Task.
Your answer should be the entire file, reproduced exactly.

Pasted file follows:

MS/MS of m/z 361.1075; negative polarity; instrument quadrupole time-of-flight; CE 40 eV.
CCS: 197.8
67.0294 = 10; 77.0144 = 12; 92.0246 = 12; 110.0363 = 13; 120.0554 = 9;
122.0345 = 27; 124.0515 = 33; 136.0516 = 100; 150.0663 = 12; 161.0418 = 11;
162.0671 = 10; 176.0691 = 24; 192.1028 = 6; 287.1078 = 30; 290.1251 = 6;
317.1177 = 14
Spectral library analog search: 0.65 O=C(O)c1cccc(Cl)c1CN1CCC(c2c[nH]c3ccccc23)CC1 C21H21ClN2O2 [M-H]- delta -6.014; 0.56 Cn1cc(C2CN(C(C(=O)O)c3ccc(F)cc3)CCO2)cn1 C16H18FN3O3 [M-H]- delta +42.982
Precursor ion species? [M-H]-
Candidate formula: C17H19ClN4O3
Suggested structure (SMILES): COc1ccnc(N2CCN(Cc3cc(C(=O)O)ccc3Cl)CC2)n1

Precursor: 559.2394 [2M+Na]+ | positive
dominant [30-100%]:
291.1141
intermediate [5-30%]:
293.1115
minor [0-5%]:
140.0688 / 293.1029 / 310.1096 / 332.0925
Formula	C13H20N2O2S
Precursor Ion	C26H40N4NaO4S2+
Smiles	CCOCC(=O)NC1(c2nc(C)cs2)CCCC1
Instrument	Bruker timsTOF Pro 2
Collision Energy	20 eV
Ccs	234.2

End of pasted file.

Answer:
MS/MS of m/z 361.1075; negative polarity; instrument quadrupole time-of-flight; CE 40 eV.
CCS: 197.8
67.0294 = 10; 77.0144 = 12; 92.0246 = 12; 110.0363 = 13; 120.0554 = 9;
122.0345 = 27; 124.0515 = 33; 136.0516 = 100; 150.0663 = 12; 161.0418 = 11;
162.0671 = 10; 176.0691 = 24; 192.1028 = 6; 287.1078 = 30; 290.1251 = 6;
317.1177 = 14
Spectral library analog search: 0.65 O=C(O)c1cccc(Cl)c1CN1CCC(c2c[nH]c3ccccc23)CC1 C21H21ClN2O2 [M-H]- delta -6.014; 0.56 Cn1cc(C2CN(C(C(=O)O)c3ccc(F)cc3)CCO2)cn1 C16H18FN3O3 [M-H]- delta +42.982
Precursor ion species? [M-H]-
Candidate formula: C17H19ClN4O3
Suggested structure (SMILES): COc1ccnc(N2CCN(Cc3cc(C(=O)O)ccc3Cl)CC2)n1

Precursor: 559.2394 [2M+Na]+ | positive
dominant [30-100%]:
291.1141
intermediate [5-30%]:
293.1115
minor [0-5%]:
140.0688 / 293.1029 / 310.1096 / 332.0925
Formula	C13H20N2O2S
Precursor Ion	C26H40N4NaO4S2+
Smiles	CCOCC(=O)NC1(c2nc(C)cs2)CCCC1
Instrument	Bruker timsTOF Pro 2
Collision Energy	20 eV
Ccs	234.2